16. DanK says:

    I was ticketed for making a right turn on red after stopping. I now will not make a right on red under any circumstances. Of course, drivers behind me get angry, blow their horns, even pull around me. Is thi8s really what you want to accomplish with these cameras?

  17. Bob Hamby says:

    We’ve been told by PC Council members that Landon operates not independently but under the direction of the City Council. Exactly when did the City Council direct him in a public meeting (Sunshine Law?) to explore options with ATS?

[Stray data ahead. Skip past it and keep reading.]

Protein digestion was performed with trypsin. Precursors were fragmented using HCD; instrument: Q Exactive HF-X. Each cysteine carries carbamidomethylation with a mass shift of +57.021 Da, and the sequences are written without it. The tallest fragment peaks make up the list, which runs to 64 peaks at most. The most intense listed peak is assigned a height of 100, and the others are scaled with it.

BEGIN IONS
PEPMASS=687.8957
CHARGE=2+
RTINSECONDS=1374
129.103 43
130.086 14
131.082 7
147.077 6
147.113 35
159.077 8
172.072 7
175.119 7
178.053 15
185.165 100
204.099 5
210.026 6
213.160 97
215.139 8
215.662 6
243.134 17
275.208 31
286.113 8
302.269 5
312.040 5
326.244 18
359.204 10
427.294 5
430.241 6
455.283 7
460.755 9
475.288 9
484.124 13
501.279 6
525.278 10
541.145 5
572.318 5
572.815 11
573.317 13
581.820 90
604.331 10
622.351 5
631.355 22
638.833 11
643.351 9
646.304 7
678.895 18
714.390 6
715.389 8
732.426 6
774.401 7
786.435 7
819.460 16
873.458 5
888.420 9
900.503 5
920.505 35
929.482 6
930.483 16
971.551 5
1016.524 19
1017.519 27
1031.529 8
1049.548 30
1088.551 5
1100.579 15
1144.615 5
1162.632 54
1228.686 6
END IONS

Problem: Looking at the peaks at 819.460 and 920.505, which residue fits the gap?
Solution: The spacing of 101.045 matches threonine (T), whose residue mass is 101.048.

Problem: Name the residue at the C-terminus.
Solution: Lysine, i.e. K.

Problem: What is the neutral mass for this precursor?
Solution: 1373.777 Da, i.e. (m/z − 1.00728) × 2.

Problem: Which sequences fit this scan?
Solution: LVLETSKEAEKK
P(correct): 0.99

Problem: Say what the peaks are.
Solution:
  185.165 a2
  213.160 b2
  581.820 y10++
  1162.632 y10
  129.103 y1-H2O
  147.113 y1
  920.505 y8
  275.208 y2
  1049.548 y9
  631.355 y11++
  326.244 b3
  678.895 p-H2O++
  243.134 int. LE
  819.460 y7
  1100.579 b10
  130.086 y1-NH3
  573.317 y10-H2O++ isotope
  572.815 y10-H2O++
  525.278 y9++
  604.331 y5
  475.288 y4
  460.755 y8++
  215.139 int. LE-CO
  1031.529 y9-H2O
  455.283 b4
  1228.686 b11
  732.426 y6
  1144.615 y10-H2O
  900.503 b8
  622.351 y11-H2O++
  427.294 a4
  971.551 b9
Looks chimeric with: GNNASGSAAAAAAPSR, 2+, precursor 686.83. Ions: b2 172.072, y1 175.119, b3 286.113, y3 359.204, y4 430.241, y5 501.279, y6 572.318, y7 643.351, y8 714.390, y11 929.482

18. Bob S. says:

    The tallk about Getting Cameras will continue untill Election Day then back to normal if the same crooks gey back in office. Vote them out of office PLEASe.

  19. Merrill Shapiro says:

    Where were our elected representatives to Tallahassee–Travis Hutson and John Thrasher– when the state “hijacked” the funds from this program? Do we send them to speak for us or to rob our city of much needed revenue?

  20. Knew It says:

    I knew that last week’s story about getting rid of the Red light Cameras was Bologna! The misery continues for all Flagler County Resident and Visitors. I’ll continue to spend my money in either St. Johns or Volusia County for shopping, entertainment and eating out. The anxiety level is too high when driver in PC money traps!

  21. Charles "Bub" Robson says: